We conducted a cross-sectional diagnostic study at the Mulago National Referral Hospital in Kampala, Uganda on both paediatric in-patients and out-patients aged 2months to 12years with suspected pulmonary tuberculosis between January 2011 and January 2012. Eligibility for enrolment was based on the WHO case definition for a TB suspect [13,14] and included having a persistent cough of 2weeks or more and one of the following: household TB contact, unexplained weight loss or failure to gain weight, and unexplained fever for 2weeks or more. We excluded children who were on anti- tuberculous therapy and those in whom sputum could not be obtained or sputum induction was contraindicated. The contraindications to sputum induction were adapted from the WHO guidelines for sputum induction and included: severe respiratory distress (including rapid breathing, wheezing, hypoxia); intubated patient; bleeding: low platelet count, bleeding tendency, severe nosebleeds (symptomatic or platelet count <50/ml blood); reduced level of consciousness and history of significant asthma (diagnosed and treated by a clinician) . The exclusion criterion “children in whom sputum could not be obtained” was defined after systematic attempt of sputum induction.
The study was approved by the School of Medicine Research and Ethics committee of Makerere University College of Health Sciences (# REC REF 2011–005). The children were enrolled upon provision of informed consent from the primary caregivers and assent for those older than 8years. We conducted consecutive enrolment until the desired sample size was achieved. Upon enrolment, a clinical history and physical examination were conducted. The investigations performed included the TST, Complete Blood Count, HIV testing in children whose HIV status was unknown, and chest radiography. Each child’s nutritional status was assessed using the WHO child growth standards . Weight for length/weight for height was used for children<5years while Body Mass Index (BMI) for Age was used for children≥5years. Severe wasting was defined as weight for length or weight for height or BMI for age Z score which was less than – 3SD.
The chest radiographs (Antero-Posterior views) were evaluated for pulmonary tuberculosis by two independent reviewers who used a standardised reporting form and were blinded to the results of the other investigations. A third independent reviewer evaluated a radiograph in the event that there was discordant reporting between the two reviewers. The reviewers classified the chest radiographs into probable TB (findings consistent with TB), possible TB (atypical findings), and TB unlikely (findings not consistent with TB or normal chest radiograph) based on the radiological features present . Findings consistent with TB included lymphadenopathy for children 5years and below while, a typical adult type of chest radiograph appearance with predominance of upper lobe infiltrates with or without cavitation was used for older children. A miliary pattern was categorized as probable TB.
A qualified trained study nurse administered 0.1ml of purified protein derivative (PPD; 2TU, PPD RT23, Staten Serum Institute, Denmark, Copenhagen) intradermally on the volar aspect of the less dominant forearm. The induration at the site of administration was measured in millimetres after 48–72hours of administration. A positive skin test was defined as>5mm of the transverse induration in children with HIV infection and>10mm in children without HIV infection.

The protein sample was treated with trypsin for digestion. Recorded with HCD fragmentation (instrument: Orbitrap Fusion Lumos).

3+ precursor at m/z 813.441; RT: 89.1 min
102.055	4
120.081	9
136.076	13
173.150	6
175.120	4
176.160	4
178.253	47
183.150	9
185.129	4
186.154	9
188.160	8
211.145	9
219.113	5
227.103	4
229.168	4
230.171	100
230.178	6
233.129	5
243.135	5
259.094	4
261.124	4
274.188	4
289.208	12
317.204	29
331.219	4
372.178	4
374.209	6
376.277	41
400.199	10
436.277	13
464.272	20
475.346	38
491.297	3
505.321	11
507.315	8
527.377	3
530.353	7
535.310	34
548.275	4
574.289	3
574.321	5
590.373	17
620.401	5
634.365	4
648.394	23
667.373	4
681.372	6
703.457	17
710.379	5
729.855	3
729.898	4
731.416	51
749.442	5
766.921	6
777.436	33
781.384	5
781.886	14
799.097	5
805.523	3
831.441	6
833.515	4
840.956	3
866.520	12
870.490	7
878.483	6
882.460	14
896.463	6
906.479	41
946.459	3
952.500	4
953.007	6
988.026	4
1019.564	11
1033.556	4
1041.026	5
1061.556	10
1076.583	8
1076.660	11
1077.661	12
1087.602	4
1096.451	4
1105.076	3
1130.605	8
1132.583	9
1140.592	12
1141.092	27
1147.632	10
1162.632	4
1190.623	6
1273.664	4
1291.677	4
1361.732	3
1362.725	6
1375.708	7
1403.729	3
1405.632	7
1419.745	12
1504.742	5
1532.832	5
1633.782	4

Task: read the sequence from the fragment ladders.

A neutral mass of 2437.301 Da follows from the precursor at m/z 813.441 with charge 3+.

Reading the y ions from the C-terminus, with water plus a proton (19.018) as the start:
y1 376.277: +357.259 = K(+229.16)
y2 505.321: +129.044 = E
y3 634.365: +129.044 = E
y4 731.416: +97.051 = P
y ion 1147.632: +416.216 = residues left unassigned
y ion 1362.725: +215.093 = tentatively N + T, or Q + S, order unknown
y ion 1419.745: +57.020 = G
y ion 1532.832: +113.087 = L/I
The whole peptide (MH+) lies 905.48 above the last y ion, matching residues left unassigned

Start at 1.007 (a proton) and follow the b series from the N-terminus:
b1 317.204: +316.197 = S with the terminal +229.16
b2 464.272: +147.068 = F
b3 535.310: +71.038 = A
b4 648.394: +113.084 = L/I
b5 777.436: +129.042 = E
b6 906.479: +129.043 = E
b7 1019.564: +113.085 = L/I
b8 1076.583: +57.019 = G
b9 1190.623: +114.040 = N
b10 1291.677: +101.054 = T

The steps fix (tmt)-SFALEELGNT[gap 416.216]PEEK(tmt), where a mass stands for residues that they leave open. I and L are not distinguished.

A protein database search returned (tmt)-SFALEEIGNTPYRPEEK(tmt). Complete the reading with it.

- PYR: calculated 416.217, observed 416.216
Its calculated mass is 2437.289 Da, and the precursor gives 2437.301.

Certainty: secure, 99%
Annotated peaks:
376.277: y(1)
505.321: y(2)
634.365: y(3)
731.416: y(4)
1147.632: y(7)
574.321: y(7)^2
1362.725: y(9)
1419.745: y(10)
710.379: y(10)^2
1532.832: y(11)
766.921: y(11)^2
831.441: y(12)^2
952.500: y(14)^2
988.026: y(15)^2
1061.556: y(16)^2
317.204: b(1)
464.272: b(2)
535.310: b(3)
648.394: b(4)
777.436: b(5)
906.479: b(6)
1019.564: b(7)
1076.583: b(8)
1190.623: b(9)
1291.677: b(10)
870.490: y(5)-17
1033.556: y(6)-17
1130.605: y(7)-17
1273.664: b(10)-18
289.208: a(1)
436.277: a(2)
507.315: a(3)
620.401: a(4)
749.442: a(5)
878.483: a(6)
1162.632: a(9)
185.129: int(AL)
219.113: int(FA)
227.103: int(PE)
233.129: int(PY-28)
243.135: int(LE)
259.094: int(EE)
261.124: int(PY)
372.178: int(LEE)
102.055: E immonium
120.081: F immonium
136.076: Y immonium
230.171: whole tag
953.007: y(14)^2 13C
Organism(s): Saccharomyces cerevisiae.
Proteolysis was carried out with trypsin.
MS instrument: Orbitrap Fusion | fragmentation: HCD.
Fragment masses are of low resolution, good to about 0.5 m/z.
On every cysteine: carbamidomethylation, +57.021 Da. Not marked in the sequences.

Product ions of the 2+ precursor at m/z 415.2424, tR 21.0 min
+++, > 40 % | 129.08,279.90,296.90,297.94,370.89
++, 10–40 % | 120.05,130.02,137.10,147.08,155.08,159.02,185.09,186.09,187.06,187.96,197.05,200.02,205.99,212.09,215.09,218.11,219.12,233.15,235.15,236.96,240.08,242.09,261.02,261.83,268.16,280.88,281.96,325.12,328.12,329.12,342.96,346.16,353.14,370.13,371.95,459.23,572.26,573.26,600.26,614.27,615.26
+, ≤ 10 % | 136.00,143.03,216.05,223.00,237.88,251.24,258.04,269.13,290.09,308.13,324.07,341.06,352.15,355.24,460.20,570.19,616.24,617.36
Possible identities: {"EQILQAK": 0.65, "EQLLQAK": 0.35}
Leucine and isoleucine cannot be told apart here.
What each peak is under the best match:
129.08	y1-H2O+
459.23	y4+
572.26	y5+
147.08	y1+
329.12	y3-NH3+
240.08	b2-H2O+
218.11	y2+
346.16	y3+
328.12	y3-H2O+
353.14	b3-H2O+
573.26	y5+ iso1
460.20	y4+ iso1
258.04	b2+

A qualified trained study nurse performed sputum induction using nebulised 3% hypertonic saline after a minimum of 3hours fast. The study participants underwent premedication with nebulised salbutamol prior to the administration of nebulised 3% hypertonic saline. A maximum of two attempts were conducted to obtain an adequate sample of at least 3 mls of sputum. However whatever volume of samples obtained was sent for analysis. The study participants had pulse oximetry monitoring during and for one hour after the procedure. The sputum sample was collected in a sterile container which was placed on an ice pack in a cool box, taken to an accredited mycobacteriology laboratory (Makerere University Department of Microbiology – Mycobacteriology Laboratory) and processed within two hours of collection. Digestion-Decontamination of sputum by N- acetyl L- cysteine (NALC)-Sodium Hydroxide method was performed prior to making smears for fluorochrome staining with Auramine O Phenol and examined according to standards. Samples were inoculated into the Mycobacteria Growth Indicator Tube (MGIT) (Becton Dickson, Franklin Lakes, NJ) and Lowenstein-Jensen (LJ) slants and incubated for 6weeks on MGIT and 8weeks on LJ culture. At least 0.5ml of the sediment sample was stored at – 20°C for the Xpert MTB/RIF test. Due to the delay in delivery of the Xpert MTB/RIF cartridges and sample reagents, we were unable to run the Xpert MTB/RIF test on the freshly collected sputum samples. A culture was considered positive if mycobacterium tuberculosis growth was confirmed on either LJ or MGIT media. A culture was considered negative if no growth was confirmed on both LJ and MGIT media, if one culture result was negative and the other was contaminated. A culture was considered contaminated if both LJ and MGIT demonstrated contamination. Mycobacteria Other Than Tuberculosis (MOTT) was considered if both LJ and MGIT culture media grew MOTT. Mycobacterial identification was done using Capilia TB Neo™ (TAUN, Numazu, Japan) assay. The frozen samples were thawed to room temperature prior to addition of the Xpert MTB/RIF sample reagent. Three parts (1.5ml) of the sample reagent were added to one part (0.5ml) of the sediment sample as per the manufacturer’s guide. The mixture was shaken and incubated at room temperature for 15minutes. The mixture was then transferred to a pre labeled cartridge and subsequently loaded into the Xpert MTB/RIF machine. The results were printed out after a 2hourscycle was complete. An Xpert MTB/RIF test was considered positive if MTB was detected and negative if MTB was not detected. We were unable to run a repeat test for the indeterminate MTB/RIF test result as the stored sputum sample was insufficient. Drug susceptibility testing was not performed in children identified with rifampicin resistance based on Xpert test due to cost limitations. The indeterminate test results were reported as such and were excluded from analysis. Quality control measures for the Xpert MTB/RIF test included negative and positive control tests for every new batch of Xpert MTB/RIF cartridges; monthly negative and positive control tests; monthly room swabs for mycobacteria tuberculosis contamination; and automated quality control for PCR. The laboratory technologists processing the sputum samples for culture and Xpert MTB/RIF were blinded to the results of the other test.